By January 1957, having just finished promoting The Ten Commandments (1956), Heston had received the script and considered it good enough. The actor contacted Universal to ask who they had considered to direct. They told him that they didn't know, but Orson Welles was lined up as Hank Quinlan. Heston then replied, "Why not him direct, too. He's pretty good" to which the studio responded "We'll get back to you."[10][11] Universal studio head executives Ernest Nims and Jim Pratt—both of whom had worked with Welles on The Stranger (1946)—lobbied for Welles to direct again. Based on Pratt's suggestion, Universal-International offered Welles $125,000 for the job to act, direct, and based on his choosing, to rewrite the script.[12] On January 11, it was officially announced that Welles had signed with Muhl to star in and direct Badge of Evil.[13]
Another anecdote as told by Zugsmith is that Welles had previously starred in Man in the Shadow (1957). On the last day of shooting, Welles, who was impressed with Zugsmith's writing abilities, expressed he was interested in directing a picture for Zugsmith. Zugsmith offered him a pile of scripts, of which Welles requested for the worst one. Welles was then handed Monash's script for Badge of Evil to which he asked, "Can I have two weeks to write it?" Zugsmith replied, "You can have it."[14][15][16]
Writing
It started with rehearsals. We rehearsed two weeks prior to shooting, which was unusual. We rewrote most of the dialogue, all of us, which was also unusual, and Mr. Welles always wanted our input. It was a collective effort, and there was such a surge of participation, of creativity, of energy. You could feel the pulse growing as we rehearsed. You felt you were inventing something as you went along. Mr. Welles wanted to seize every moment. He didn't want one bland moment. He made you feel you were involved in a wonderful event that was happening before your eyes.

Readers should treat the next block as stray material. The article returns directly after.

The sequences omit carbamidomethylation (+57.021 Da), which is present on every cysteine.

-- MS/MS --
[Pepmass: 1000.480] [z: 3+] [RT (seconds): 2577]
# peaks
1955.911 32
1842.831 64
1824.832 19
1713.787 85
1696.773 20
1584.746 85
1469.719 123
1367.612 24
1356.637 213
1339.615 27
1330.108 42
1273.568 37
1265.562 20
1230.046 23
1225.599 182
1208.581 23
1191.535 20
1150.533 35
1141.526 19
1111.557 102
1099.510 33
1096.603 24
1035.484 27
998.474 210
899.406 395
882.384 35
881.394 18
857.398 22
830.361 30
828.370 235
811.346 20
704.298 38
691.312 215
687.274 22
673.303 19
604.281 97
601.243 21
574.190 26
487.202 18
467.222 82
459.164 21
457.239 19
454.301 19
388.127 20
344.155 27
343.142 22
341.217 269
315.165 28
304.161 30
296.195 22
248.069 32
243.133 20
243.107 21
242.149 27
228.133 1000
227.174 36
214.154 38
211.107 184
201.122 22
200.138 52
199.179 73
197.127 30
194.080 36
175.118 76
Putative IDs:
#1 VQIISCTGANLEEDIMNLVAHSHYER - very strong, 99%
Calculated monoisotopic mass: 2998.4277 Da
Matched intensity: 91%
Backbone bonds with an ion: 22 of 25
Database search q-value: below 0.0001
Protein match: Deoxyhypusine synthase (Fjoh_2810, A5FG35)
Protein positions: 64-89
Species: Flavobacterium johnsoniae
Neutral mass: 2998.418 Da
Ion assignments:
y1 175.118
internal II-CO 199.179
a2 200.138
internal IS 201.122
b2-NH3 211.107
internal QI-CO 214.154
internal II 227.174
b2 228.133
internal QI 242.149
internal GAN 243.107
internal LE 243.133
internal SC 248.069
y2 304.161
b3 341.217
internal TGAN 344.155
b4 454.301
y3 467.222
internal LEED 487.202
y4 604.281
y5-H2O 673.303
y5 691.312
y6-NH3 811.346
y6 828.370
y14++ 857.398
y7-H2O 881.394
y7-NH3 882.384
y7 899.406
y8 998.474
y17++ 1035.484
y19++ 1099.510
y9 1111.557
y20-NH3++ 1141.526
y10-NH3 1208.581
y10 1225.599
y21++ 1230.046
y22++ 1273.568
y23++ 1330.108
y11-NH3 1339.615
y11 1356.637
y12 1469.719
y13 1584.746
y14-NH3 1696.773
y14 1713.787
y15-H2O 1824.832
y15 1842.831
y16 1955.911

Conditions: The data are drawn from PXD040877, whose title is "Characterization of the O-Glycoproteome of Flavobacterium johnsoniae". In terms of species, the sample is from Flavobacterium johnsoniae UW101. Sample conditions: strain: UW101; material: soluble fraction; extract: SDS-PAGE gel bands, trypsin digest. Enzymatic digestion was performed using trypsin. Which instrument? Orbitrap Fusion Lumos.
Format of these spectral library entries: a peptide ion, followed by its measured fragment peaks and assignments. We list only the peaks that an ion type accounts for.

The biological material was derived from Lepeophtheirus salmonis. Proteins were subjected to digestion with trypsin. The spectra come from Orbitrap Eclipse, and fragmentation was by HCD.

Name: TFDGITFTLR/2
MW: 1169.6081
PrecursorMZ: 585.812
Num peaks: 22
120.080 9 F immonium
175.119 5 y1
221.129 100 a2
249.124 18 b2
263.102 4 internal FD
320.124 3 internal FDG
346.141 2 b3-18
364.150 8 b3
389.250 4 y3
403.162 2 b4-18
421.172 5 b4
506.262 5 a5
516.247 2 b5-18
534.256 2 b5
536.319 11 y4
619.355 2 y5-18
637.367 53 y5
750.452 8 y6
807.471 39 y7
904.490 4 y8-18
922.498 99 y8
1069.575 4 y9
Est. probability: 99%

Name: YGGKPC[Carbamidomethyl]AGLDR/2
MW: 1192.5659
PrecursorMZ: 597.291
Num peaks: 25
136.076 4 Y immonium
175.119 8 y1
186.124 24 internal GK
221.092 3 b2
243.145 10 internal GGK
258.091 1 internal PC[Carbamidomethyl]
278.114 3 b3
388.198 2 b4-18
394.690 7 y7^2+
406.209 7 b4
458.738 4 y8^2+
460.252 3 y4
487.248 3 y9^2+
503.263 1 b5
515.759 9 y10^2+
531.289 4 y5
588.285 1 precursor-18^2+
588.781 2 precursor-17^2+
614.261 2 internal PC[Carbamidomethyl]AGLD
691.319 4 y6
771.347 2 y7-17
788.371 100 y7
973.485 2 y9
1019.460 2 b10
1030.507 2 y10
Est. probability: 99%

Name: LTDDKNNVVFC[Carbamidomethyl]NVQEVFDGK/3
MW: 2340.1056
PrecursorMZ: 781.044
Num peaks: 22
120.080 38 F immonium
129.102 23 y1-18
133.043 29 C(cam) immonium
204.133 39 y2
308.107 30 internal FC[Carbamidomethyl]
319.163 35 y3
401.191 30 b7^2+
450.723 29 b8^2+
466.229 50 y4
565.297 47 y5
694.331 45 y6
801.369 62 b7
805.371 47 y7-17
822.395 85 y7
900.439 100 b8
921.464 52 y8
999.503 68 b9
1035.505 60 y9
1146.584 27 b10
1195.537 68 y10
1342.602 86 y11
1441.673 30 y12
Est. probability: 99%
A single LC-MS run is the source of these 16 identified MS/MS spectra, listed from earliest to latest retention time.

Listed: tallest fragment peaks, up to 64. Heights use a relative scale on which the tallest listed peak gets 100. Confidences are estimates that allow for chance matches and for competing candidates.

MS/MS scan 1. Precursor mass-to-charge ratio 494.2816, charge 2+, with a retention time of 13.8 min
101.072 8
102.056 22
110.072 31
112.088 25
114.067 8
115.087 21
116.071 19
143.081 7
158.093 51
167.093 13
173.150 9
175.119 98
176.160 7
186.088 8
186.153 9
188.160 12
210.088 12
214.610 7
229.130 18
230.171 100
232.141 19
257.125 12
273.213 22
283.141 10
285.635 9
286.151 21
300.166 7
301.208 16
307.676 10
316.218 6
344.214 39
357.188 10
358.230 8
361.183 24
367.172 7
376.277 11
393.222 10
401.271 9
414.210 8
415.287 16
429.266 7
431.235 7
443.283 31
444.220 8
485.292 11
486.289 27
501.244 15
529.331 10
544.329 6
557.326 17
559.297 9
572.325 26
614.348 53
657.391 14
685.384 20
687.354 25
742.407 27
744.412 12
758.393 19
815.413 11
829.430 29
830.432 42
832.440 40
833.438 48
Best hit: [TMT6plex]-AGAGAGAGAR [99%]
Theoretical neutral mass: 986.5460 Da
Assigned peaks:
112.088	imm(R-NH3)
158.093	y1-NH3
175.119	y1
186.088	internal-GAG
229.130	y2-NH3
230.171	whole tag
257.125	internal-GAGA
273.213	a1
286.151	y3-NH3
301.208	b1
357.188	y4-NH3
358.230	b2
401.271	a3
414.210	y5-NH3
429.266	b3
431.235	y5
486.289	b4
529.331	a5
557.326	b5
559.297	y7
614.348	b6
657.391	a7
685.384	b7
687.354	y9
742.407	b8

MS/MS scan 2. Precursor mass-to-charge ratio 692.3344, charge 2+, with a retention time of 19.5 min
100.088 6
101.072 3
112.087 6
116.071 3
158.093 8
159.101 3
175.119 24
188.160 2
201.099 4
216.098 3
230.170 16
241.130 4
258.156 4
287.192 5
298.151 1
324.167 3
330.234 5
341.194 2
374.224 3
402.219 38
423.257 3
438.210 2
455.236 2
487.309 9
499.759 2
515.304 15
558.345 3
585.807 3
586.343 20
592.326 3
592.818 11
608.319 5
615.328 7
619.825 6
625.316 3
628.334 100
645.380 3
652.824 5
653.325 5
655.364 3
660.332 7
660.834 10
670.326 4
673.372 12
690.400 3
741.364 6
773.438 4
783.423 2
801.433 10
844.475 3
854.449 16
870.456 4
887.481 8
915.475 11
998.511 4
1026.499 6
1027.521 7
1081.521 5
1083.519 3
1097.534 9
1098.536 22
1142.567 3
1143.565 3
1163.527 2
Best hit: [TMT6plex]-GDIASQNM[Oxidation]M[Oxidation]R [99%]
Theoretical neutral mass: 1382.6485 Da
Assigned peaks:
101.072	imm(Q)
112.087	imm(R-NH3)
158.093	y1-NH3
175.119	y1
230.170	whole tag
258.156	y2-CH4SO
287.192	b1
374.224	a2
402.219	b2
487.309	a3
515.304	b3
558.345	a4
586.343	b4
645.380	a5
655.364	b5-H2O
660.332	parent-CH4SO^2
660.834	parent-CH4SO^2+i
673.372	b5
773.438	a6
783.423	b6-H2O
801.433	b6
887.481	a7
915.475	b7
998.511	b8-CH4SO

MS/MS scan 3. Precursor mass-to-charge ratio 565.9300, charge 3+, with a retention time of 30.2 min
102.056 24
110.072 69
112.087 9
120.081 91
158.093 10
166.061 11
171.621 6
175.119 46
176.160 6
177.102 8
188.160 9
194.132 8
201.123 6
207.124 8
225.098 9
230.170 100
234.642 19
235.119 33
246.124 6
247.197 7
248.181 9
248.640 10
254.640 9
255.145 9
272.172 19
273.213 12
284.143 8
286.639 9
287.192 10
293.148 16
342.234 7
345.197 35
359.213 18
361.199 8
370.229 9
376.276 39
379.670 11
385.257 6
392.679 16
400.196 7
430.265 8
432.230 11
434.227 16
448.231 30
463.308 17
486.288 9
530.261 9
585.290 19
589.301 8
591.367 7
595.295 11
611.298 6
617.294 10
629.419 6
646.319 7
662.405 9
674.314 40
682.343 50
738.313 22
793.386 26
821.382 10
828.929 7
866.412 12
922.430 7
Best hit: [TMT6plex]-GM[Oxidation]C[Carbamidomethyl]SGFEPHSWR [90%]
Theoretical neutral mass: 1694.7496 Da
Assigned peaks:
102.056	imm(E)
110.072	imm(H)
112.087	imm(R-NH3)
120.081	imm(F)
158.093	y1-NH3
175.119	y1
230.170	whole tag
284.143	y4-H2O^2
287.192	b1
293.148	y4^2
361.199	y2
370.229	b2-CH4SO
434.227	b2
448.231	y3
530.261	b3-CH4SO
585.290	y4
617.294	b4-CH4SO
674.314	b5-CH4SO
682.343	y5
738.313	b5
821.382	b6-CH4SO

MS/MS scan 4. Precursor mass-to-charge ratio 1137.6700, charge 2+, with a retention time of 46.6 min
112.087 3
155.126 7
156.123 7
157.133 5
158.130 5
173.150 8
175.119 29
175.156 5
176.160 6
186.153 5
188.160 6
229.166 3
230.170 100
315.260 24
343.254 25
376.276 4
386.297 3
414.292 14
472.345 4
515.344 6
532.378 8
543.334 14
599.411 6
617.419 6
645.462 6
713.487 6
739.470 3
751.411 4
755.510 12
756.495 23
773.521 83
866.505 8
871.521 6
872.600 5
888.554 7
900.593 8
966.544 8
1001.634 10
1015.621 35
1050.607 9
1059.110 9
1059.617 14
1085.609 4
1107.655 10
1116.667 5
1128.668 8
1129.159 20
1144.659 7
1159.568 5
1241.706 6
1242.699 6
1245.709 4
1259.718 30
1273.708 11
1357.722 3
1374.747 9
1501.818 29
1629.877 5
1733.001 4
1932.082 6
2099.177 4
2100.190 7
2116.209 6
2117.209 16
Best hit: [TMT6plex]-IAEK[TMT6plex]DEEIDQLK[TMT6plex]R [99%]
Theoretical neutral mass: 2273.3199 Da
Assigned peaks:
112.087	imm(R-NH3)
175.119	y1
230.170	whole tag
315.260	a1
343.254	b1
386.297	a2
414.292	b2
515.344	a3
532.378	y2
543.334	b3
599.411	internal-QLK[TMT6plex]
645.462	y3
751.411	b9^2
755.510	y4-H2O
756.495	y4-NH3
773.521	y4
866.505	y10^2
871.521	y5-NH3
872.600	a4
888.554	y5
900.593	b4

—Janet Leigh, recalling how Welles asked for input from the actors in the cast[17]
For his screenplay draft, Welles made numerous changes along with smaller changes to better tighten the script. His two main contributions dealt with his thematic element of American racism and his decision to shift narrative point of views.[18] He shifted the location setting from San Diego to the Mexico–United States border. Welles renamed the protagonist from Mitch Holt to Miguel Vargas,[19] stating he made the character a Mexican "for political reasons. I wanted to show how Tijuana and the border towns are corrupted by all sorts of mish-mash, publicity more or less about American relations".[20] Welles's shooting script was finished by February 5, 1958. Heston stated that Welles re-wrote the script in ten days.[21]
Casting
For the role of Susan Vargas, Welles had selected Janet Leigh. Before her agent had notified her of the casting, Welles contacted Leigh via telegram stating how delighted he was to work with her on Badge of Evil. She contacted her agent, and accepted the part.[22][23] As the night manager, Dennis Weaver was asked to audition after Welles had watched him as Chester Goode on Gunsmoke. There, he was instructed to improvise.[24] Meanwhile, Zugsmith had met Joanna Cook Moore at a party, and was determined that she was right for the role as Marcia Linnekar.[25] Welles rounded out the supporting cast with Akim Tamiroff, whom he previously cast in Mr. Arkadin (1955),[26] while Joseph Cotten, Ray Collins, Marlene Dietrich, and Keenan Wynn agreed to appear in the film for union pay scale and without screen credit. Zugsmith also insisted that his friend Zsa Zsa Gabor be given a cameo in the film. Ultimately, all actors were paid over union scale and given screen credit.[27]